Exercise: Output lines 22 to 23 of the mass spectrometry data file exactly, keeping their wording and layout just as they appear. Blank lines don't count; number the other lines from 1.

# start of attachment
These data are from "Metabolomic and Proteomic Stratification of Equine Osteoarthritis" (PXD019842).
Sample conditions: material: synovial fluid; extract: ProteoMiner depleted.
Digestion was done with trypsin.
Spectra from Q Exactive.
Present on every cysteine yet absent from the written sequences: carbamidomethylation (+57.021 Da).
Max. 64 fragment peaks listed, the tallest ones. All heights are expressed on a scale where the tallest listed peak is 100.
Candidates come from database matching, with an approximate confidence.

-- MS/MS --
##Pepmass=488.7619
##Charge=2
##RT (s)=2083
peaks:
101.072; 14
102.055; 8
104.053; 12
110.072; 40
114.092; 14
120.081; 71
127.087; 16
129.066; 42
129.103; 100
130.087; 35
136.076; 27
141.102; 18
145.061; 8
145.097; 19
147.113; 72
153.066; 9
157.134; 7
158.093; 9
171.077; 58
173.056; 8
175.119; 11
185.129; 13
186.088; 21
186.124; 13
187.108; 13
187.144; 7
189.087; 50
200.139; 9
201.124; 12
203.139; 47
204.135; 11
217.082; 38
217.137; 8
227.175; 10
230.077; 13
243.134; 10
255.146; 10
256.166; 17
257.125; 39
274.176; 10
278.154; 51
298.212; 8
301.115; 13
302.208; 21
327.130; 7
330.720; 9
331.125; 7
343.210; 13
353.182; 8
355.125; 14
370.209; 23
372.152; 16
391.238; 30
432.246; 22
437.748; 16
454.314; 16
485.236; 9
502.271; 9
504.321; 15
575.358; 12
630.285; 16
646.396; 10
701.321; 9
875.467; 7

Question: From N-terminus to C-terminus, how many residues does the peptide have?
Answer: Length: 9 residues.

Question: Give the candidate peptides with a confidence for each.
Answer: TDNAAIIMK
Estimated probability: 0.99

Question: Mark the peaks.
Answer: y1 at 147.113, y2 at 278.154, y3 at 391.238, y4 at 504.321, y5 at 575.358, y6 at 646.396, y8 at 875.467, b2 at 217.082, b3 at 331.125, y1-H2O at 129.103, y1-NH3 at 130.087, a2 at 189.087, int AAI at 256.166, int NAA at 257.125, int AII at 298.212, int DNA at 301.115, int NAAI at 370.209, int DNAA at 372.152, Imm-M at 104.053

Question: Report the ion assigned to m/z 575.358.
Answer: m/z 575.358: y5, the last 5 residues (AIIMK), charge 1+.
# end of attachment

130.087; 35
136.076; 27